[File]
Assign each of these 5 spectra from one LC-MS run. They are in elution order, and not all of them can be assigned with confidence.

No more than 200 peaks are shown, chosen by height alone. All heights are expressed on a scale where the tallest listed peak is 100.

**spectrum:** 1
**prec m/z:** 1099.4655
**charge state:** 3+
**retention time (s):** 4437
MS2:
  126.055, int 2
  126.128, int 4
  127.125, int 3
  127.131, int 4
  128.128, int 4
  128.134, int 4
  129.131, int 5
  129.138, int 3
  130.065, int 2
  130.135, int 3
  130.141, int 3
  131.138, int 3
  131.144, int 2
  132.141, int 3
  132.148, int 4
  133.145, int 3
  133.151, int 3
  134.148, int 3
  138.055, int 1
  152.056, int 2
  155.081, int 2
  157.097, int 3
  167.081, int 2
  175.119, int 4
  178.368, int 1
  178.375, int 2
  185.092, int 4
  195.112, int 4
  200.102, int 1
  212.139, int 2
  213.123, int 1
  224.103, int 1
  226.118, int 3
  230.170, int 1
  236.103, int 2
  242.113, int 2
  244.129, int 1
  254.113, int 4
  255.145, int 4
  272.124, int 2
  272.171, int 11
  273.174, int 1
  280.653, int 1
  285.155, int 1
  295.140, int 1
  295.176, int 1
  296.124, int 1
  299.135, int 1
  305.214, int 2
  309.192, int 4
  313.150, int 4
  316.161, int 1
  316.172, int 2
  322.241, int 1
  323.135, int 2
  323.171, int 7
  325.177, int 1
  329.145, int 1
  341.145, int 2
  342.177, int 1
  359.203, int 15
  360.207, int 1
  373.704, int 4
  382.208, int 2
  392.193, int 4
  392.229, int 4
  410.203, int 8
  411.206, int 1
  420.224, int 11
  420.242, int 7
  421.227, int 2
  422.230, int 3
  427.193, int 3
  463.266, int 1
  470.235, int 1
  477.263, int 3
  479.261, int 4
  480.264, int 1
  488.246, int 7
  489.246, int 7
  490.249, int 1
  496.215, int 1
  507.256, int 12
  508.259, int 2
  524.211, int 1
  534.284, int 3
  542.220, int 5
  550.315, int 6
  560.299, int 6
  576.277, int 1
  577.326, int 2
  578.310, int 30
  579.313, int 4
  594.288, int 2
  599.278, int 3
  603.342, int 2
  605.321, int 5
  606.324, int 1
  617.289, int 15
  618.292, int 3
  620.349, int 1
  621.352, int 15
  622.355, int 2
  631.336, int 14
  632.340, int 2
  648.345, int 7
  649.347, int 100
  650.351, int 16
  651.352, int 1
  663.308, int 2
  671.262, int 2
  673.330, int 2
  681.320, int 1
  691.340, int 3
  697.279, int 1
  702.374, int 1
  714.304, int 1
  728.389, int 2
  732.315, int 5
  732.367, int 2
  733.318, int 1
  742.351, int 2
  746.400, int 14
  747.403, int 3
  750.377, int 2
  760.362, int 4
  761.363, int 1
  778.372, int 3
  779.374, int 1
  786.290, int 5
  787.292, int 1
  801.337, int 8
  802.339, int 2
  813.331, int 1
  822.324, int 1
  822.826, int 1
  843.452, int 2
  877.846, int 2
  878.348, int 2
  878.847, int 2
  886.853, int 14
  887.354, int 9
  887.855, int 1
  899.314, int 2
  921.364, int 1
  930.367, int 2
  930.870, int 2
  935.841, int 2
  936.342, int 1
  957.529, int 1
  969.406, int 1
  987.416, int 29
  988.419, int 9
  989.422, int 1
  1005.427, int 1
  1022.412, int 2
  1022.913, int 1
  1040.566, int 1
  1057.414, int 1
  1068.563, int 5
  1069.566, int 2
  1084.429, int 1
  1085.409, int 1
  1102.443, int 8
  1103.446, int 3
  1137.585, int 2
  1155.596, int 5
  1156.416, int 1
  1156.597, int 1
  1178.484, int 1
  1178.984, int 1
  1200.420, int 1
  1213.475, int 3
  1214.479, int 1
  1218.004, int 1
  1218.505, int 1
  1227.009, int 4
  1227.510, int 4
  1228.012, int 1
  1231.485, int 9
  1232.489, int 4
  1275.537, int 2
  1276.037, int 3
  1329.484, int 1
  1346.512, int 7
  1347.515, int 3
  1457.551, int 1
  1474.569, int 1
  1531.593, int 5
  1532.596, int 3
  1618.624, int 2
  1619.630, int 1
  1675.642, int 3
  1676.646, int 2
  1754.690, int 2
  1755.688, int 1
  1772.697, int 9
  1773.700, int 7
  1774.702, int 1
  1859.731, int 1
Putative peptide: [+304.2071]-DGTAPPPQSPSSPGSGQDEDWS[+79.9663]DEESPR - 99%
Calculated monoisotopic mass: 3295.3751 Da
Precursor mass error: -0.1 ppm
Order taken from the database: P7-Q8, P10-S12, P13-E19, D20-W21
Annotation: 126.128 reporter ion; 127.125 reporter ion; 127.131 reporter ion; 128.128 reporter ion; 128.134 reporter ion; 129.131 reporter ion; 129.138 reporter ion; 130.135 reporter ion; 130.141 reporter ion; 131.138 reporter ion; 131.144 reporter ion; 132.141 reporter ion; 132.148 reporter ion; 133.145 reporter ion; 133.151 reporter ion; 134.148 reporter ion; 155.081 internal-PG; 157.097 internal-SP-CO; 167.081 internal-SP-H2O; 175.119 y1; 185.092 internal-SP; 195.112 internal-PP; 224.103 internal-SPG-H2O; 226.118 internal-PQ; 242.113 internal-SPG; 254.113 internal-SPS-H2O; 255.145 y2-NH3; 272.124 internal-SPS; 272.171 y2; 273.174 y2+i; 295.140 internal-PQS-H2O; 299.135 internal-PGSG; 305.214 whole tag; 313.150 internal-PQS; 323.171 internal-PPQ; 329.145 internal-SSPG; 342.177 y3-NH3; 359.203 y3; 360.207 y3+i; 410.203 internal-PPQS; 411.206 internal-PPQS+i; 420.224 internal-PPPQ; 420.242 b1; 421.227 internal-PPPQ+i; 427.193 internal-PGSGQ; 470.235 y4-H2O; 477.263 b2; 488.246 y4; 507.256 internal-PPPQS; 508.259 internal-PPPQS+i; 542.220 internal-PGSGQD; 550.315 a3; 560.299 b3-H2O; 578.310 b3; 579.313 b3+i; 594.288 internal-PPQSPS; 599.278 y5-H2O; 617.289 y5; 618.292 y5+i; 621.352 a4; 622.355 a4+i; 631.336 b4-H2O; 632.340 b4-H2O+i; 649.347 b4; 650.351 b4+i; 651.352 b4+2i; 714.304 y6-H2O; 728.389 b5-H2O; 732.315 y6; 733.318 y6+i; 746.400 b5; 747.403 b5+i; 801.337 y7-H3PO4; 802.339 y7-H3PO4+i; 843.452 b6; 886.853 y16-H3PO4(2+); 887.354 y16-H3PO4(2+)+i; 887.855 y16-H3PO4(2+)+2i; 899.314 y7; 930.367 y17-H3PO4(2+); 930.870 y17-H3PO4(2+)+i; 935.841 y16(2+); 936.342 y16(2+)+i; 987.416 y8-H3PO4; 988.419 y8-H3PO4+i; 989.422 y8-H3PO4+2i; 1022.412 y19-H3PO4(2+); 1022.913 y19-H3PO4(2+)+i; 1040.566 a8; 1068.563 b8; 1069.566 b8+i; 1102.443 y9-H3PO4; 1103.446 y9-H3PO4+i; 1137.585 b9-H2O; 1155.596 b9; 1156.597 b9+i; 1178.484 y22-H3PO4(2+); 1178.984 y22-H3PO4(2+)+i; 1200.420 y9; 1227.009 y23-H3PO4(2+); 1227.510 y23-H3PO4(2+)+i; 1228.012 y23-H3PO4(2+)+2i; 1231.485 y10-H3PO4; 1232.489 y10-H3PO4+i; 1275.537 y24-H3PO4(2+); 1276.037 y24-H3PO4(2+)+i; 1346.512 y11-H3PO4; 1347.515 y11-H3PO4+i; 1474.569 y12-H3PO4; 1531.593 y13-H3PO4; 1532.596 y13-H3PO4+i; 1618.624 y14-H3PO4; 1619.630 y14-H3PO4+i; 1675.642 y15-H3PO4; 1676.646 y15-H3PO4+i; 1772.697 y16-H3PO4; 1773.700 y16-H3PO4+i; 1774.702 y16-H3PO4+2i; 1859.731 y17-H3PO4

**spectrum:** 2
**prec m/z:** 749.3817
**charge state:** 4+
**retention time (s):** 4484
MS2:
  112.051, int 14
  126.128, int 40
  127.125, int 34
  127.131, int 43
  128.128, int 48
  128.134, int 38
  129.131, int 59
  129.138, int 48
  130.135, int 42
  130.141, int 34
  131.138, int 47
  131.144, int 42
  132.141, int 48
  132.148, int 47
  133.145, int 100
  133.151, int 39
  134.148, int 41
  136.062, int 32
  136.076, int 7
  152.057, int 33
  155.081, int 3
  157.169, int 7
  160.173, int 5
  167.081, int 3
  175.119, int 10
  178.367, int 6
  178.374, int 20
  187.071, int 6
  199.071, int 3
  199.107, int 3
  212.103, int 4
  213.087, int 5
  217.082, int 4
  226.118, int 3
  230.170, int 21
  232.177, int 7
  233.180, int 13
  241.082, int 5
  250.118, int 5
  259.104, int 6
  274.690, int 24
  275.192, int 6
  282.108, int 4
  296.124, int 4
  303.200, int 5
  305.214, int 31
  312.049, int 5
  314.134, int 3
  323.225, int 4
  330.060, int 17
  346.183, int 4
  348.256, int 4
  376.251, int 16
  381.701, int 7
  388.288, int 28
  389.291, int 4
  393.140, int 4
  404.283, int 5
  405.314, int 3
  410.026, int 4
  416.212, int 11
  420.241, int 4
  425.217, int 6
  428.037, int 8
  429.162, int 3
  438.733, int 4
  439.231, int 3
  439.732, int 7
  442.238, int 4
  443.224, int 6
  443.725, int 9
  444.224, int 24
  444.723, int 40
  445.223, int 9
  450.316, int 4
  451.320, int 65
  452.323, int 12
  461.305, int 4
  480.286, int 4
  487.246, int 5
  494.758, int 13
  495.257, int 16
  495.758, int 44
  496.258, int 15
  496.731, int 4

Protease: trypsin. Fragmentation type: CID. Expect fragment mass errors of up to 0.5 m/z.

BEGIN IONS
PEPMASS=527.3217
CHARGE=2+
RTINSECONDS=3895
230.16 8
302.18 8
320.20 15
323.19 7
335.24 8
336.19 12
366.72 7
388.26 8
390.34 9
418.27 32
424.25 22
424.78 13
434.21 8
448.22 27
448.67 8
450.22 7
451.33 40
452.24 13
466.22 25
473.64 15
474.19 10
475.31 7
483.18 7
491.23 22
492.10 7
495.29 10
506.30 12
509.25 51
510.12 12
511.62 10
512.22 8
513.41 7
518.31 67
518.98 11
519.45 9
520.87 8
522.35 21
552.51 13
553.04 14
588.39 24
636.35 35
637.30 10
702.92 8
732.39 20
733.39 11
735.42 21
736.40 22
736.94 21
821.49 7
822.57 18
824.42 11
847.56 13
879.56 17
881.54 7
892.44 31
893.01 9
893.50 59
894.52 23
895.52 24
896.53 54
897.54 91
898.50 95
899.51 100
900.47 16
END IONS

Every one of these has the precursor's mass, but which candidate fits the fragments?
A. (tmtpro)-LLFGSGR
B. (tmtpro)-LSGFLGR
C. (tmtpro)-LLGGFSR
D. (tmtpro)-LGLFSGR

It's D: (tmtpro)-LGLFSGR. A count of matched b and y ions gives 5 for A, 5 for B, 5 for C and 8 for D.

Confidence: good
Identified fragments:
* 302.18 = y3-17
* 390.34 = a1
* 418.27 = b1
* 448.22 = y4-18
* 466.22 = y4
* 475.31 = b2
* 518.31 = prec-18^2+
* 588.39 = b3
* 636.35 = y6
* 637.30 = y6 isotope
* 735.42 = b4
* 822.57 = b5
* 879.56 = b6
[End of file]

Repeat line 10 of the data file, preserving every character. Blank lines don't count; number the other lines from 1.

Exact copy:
  127.125, int 3